On Workers’ Memorial Day, we were reminded that every day, 13 American workers don’t make it back home at the end of their shift. That’s not a cold statistic but rather a fact of life for us here at OSHA. Our Boise office alone has investigated the deaths of 10 workers killed on the job in Idaho in the past 12 months. As recently as last week I watched as the bodies of two workers who had been installing a utility line were pulled out of a deadly trench collapse right here in Boise. Nobody should die for a paycheck.

Click to watch: OSHA's David Kearns talks safety at a recent event with construction workers and subcontractors.
Click to watch: OSHA’s David Kearns talks safety at a recent event with construction workers and subcontractors.

Click to watch: OSHA’s David Kearns talks safety at a recent event with construction workers and subcontractors.

Our investigation will determine exactly what happened in Boise and why it happened. But we already know this much: workplace fatalities and injuries often prove to be avoidable and caused by a lapse in safety protocol. Trench deaths are no exception. We have known for centuries how to prevent workers from getting killed in trenches.

In the coming days I…

[Click here to see the rest of this post]

Tips on Your Workers’ Compensation Claim

Today’s post comes from guest author Thomas Domer, from The Domer Law Firm.

I just returned from New Orleans where I made a presentation to about 150 workers’ compensation lawyers (both for workers and for employers) on “Case and Client Evaluation In Workers’ Compensation”.

Since many in the audience represented insurance companies and employers, I paid particular attention to their response to my presentation. As one would expect, their best chance to win a case on behalf of the employer and insurance carrier occurs when several items come into play:

  1. When there is no actual report of the injury. [Worker’s Tip: No matter how small the work injury, make sure it is reported in some fashion – cell phone, voice recording, or Accident Report and the worker keeps a copy (BEST).]
  2. Failure to report that a work injury occurred to the first treating practitioner (whether Emergency Room, employer-directed medical facility, hospital, or primary care physician). The single most difficult hurdle in a workers’ compensation claim involving a traumatic injury occurs when no report of the injury is found in the initial medical record.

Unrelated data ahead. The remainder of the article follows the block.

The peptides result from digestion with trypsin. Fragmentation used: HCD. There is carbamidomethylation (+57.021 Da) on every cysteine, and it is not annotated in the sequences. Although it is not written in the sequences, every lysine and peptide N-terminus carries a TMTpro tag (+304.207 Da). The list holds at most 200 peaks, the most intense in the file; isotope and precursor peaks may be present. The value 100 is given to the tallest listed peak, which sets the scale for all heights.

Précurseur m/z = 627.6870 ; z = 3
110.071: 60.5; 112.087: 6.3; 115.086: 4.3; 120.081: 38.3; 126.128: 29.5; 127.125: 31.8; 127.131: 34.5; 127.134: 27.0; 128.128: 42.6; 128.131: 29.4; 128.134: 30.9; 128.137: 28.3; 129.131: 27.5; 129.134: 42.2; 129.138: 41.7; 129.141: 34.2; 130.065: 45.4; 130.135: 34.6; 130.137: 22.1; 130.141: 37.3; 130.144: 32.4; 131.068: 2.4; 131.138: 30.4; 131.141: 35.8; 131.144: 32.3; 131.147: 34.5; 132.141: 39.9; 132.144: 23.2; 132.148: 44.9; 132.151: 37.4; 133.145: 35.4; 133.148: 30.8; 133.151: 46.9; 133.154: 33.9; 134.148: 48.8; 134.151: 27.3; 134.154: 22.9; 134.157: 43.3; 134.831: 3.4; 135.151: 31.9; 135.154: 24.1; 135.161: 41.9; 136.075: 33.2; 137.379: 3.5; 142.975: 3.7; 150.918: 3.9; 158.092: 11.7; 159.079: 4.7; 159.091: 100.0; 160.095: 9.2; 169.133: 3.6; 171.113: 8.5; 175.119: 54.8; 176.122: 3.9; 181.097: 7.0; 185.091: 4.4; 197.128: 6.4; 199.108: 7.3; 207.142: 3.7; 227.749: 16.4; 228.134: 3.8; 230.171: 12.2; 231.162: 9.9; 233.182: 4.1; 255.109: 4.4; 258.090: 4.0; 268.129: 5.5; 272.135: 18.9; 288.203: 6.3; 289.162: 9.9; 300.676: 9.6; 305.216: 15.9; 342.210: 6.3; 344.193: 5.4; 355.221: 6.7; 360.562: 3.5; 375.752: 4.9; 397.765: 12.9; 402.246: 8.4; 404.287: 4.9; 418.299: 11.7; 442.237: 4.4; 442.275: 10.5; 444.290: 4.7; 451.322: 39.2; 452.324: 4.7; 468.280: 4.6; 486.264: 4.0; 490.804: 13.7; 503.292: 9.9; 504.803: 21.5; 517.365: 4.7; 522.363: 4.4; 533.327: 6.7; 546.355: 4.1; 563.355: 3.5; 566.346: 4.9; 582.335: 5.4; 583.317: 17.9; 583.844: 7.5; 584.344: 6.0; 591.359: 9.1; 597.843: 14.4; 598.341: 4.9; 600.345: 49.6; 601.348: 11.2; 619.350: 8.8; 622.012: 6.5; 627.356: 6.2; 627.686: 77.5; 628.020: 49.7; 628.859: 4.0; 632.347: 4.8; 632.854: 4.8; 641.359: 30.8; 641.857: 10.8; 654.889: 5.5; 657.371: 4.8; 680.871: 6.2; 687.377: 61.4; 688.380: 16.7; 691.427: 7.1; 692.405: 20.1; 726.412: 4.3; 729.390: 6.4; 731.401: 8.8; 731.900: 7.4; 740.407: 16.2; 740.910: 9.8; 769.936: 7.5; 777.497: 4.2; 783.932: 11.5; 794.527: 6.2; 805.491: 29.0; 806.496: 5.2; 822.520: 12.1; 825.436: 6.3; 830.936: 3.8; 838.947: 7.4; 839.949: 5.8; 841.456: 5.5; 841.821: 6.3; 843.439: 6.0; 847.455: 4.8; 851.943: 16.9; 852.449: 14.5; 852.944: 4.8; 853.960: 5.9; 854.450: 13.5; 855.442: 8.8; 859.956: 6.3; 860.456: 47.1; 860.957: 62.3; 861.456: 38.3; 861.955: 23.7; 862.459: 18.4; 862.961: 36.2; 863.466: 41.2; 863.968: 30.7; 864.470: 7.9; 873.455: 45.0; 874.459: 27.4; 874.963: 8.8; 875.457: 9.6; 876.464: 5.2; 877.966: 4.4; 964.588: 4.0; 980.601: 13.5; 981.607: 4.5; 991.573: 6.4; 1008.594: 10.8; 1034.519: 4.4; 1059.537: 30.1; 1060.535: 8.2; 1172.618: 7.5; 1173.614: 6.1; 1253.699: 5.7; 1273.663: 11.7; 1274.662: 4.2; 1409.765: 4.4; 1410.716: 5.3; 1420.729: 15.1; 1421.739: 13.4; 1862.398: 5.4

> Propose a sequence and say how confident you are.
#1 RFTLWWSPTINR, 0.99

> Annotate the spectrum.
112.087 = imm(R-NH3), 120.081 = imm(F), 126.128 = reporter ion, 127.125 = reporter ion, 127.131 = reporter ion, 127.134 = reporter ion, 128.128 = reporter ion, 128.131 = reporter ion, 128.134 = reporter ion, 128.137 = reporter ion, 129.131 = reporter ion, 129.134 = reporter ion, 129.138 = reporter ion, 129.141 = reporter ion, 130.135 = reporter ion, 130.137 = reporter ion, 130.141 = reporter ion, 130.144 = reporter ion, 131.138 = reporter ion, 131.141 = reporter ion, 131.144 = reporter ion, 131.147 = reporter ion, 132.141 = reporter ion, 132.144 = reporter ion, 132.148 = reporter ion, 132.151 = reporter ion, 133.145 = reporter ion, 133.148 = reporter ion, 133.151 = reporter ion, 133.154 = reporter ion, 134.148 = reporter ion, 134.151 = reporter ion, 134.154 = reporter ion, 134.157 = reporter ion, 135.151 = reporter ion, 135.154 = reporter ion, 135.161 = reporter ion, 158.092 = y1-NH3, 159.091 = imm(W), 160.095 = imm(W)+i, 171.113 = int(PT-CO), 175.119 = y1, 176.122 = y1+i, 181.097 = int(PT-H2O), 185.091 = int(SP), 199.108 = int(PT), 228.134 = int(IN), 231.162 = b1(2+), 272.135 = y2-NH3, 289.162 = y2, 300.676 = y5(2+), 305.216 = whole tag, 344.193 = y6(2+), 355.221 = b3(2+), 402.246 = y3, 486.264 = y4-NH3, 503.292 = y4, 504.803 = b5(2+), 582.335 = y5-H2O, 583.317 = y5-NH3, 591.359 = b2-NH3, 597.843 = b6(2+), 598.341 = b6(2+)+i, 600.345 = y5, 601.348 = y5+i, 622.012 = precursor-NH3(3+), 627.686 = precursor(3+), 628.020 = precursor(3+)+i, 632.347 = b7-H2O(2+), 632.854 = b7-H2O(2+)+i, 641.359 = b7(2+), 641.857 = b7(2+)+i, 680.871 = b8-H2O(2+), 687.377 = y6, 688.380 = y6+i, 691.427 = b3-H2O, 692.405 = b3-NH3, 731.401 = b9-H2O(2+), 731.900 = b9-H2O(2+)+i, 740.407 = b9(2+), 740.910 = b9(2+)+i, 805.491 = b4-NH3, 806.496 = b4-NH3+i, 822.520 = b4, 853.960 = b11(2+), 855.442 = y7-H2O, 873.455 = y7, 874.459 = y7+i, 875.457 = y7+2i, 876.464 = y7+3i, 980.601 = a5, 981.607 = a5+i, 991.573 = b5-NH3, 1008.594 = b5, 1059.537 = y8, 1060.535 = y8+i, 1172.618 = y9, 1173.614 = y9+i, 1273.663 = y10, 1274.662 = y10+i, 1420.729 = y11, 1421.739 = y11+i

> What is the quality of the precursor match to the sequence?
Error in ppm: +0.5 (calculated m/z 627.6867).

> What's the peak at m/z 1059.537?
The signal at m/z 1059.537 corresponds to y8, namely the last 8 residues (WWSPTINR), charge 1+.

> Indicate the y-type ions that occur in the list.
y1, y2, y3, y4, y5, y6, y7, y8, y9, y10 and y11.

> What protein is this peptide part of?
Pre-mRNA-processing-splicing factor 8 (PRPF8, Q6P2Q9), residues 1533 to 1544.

3. In “Occupational Exposure” cases, no discussion with the doctor about work duties or prior incidents. (In Wisconsin, a worker can recover for workers’ compensation in one of two ways: 
    1. A traumatic injury where a single incident has caused the disability (lifting a box, falling, etc.)
    2. Occupational Exposure, where the wear and tear of a worker’s job causes the disability over time. In this latter category, workers routinely do not indicate with any kind of specificity the type of work they perform when they see the doctor.

These three tips can help us as workers’ compensation lawyers win claims, more so than any “Clarence Darrow” court room techniques or strategies.

The Dangers of Working with Vibrating Tools

Vibration White Finger (VWF) or “Dead Finger,” now known as Hand-Arm Vibration Syndrome (HAVS), is a chronic, progressive disorder caused by regular and prolonged use of vibrating hand tools that can progress to loss of effective hand function and necrosis of the fingers. In its advanced stages, the obvious symptom is finger blanching (losing color). Other symptoms include numbness, pain, and tingling in the fingers, as well as a weakened grip.

It is estimated that as many as 50 percent of the estimated 2 million U.S. workers exposed to hand-arm vibration will develop HAVS. Some common industries and the tools associated with HAVS are listed below:

  • Agriculture & Forestry – Chainsaws
  • Automotive – Impact Wrenches, Riveting Guns